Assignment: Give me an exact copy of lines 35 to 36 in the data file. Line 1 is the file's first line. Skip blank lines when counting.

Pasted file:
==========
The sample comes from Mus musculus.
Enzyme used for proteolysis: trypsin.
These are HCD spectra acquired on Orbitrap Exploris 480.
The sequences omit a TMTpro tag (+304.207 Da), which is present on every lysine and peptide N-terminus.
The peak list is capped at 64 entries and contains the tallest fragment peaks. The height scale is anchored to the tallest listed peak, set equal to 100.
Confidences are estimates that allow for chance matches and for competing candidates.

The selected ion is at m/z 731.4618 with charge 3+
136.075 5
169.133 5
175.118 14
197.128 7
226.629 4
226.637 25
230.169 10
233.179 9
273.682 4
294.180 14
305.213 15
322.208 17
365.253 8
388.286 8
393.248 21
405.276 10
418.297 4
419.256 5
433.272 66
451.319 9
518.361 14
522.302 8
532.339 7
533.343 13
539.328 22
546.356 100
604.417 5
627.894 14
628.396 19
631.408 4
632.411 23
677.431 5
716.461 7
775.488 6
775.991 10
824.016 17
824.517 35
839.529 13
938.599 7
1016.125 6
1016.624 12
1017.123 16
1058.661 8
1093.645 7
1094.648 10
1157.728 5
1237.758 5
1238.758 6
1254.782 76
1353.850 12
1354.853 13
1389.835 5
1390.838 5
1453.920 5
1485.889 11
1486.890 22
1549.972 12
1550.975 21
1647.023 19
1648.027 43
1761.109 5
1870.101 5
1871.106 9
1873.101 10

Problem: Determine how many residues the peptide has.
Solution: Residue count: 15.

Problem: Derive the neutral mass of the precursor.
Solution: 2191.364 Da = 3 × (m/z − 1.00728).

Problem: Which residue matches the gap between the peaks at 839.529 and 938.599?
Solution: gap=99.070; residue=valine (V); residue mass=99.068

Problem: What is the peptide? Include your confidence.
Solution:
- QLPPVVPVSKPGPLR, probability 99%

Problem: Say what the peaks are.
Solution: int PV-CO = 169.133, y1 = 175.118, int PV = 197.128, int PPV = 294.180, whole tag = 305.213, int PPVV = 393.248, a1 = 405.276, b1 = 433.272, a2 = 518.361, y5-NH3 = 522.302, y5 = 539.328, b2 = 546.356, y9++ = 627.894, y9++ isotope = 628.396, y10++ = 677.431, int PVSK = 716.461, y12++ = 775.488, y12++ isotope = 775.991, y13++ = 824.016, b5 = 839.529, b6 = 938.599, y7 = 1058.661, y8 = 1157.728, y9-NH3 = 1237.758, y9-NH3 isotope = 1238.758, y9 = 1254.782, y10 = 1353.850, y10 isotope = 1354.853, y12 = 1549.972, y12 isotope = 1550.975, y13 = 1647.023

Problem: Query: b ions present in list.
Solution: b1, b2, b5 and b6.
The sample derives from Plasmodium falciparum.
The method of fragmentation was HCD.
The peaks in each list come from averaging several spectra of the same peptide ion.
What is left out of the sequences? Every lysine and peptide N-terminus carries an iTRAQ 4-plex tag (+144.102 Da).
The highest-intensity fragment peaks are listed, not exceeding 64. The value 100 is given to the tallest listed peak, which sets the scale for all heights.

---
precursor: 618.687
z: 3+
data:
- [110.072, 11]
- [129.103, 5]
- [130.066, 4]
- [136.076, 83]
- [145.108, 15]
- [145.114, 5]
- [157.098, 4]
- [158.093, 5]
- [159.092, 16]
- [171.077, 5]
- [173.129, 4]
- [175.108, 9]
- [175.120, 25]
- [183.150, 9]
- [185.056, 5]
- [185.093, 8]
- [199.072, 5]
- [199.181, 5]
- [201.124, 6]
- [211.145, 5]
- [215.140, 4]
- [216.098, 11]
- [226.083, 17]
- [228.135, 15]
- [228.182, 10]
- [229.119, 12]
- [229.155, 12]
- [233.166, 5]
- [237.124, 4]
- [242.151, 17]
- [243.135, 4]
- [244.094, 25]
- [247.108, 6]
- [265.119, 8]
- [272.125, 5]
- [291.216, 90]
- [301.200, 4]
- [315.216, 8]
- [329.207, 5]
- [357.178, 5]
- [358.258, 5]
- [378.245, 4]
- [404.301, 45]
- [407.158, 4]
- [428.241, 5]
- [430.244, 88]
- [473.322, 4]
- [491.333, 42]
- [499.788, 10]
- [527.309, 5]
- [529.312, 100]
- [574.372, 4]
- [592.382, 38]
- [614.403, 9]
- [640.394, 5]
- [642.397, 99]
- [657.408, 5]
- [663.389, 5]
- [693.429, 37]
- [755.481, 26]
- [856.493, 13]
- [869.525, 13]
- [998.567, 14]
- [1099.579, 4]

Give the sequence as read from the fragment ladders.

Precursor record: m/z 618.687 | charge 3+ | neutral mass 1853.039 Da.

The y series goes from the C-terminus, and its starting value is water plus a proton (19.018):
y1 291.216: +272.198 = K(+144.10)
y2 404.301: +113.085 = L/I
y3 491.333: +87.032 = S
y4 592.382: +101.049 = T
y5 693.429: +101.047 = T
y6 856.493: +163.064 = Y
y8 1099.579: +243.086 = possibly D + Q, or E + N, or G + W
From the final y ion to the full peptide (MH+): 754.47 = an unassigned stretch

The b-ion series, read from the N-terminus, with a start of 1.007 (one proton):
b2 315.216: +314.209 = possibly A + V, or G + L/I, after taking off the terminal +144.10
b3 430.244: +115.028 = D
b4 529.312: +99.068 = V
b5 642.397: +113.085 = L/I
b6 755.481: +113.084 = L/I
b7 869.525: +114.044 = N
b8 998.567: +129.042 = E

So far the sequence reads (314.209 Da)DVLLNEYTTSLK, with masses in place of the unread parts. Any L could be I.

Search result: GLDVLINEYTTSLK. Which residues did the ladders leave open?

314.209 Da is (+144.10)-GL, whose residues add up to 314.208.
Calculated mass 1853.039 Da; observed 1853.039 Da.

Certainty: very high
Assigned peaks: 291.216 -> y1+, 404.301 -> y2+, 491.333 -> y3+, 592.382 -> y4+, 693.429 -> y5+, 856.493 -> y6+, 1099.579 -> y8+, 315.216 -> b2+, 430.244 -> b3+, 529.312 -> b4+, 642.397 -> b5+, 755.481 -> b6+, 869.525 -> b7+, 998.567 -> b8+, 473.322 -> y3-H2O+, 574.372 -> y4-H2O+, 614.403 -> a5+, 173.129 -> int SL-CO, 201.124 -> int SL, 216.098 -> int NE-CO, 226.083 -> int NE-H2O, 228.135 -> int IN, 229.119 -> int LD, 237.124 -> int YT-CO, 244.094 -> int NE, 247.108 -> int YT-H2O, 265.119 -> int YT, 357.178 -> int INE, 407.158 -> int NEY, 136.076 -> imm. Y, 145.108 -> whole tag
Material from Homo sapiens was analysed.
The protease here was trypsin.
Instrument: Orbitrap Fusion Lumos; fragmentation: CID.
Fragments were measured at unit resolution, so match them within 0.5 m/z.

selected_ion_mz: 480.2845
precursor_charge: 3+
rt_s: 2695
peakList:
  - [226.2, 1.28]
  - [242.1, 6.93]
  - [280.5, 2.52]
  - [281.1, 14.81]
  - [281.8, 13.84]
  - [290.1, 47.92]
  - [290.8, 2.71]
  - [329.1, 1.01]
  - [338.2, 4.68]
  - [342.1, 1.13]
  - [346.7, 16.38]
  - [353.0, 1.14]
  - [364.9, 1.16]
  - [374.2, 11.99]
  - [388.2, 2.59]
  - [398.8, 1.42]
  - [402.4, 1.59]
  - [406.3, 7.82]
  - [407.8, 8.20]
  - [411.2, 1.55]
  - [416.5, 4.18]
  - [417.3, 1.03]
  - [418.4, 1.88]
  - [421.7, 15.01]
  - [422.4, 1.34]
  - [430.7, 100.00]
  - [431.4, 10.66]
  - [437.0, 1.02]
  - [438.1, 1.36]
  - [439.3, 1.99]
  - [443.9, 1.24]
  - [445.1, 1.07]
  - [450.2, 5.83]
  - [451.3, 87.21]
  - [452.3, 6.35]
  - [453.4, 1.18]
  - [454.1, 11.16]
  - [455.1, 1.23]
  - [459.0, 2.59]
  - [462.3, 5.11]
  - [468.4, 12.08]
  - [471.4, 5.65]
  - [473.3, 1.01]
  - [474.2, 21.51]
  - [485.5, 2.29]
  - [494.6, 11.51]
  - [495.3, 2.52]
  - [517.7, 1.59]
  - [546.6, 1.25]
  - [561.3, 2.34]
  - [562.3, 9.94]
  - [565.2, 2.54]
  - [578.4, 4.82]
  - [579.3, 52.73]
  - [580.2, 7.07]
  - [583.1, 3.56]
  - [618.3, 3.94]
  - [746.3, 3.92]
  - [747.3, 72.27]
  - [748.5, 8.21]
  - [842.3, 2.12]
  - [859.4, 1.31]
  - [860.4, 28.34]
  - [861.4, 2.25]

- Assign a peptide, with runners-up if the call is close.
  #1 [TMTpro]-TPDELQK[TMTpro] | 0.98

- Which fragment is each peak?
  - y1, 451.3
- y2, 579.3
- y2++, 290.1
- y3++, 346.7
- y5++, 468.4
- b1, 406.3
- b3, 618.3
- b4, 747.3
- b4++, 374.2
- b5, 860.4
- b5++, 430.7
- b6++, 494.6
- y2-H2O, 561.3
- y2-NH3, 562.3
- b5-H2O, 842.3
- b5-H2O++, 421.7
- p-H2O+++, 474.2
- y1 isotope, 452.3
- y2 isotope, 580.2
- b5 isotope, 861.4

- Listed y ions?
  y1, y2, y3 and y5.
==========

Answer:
627.894 14
628.396 19